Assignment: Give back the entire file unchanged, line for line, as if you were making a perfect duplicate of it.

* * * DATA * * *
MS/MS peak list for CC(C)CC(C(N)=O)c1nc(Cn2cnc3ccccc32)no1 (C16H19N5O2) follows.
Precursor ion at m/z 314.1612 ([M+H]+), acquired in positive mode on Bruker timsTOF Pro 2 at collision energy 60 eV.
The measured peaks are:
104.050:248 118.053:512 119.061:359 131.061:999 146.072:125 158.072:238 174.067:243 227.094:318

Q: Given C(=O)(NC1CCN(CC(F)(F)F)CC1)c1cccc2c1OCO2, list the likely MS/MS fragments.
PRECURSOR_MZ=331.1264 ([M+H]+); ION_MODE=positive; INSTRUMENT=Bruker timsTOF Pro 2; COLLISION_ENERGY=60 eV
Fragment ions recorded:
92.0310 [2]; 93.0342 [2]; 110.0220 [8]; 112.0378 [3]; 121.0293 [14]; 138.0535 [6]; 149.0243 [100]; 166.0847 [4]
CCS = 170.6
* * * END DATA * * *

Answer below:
MS/MS peak list for CC(C)CC(C(N)=O)c1nc(Cn2cnc3ccccc32)no1 (C16H19N5O2) follows.
Precursor ion at m/z 314.1612 ([M+H]+), acquired in positive mode on Bruker timsTOF Pro 2 at collision energy 60 eV.
The measured peaks are:
104.050:248 118.053:512 119.061:359 131.061:999 146.072:125 158.072:238 174.067:243 227.094:318

Q: Given C(=O)(NC1CCN(CC(F)(F)F)CC1)c1cccc2c1OCO2, list the likely MS/MS fragments.
PRECURSOR_MZ=331.1264 ([M+H]+); ION_MODE=positive; INSTRUMENT=Bruker timsTOF Pro 2; COLLISION_ENERGY=60 eV
Fragment ions recorded:
92.0310 [2]; 93.0342 [2]; 110.0220 [8]; 112.0378 [3]; 121.0293 [14]; 138.0535 [6]; 149.0243 [100]; 166.0847 [4]
CCS = 170.6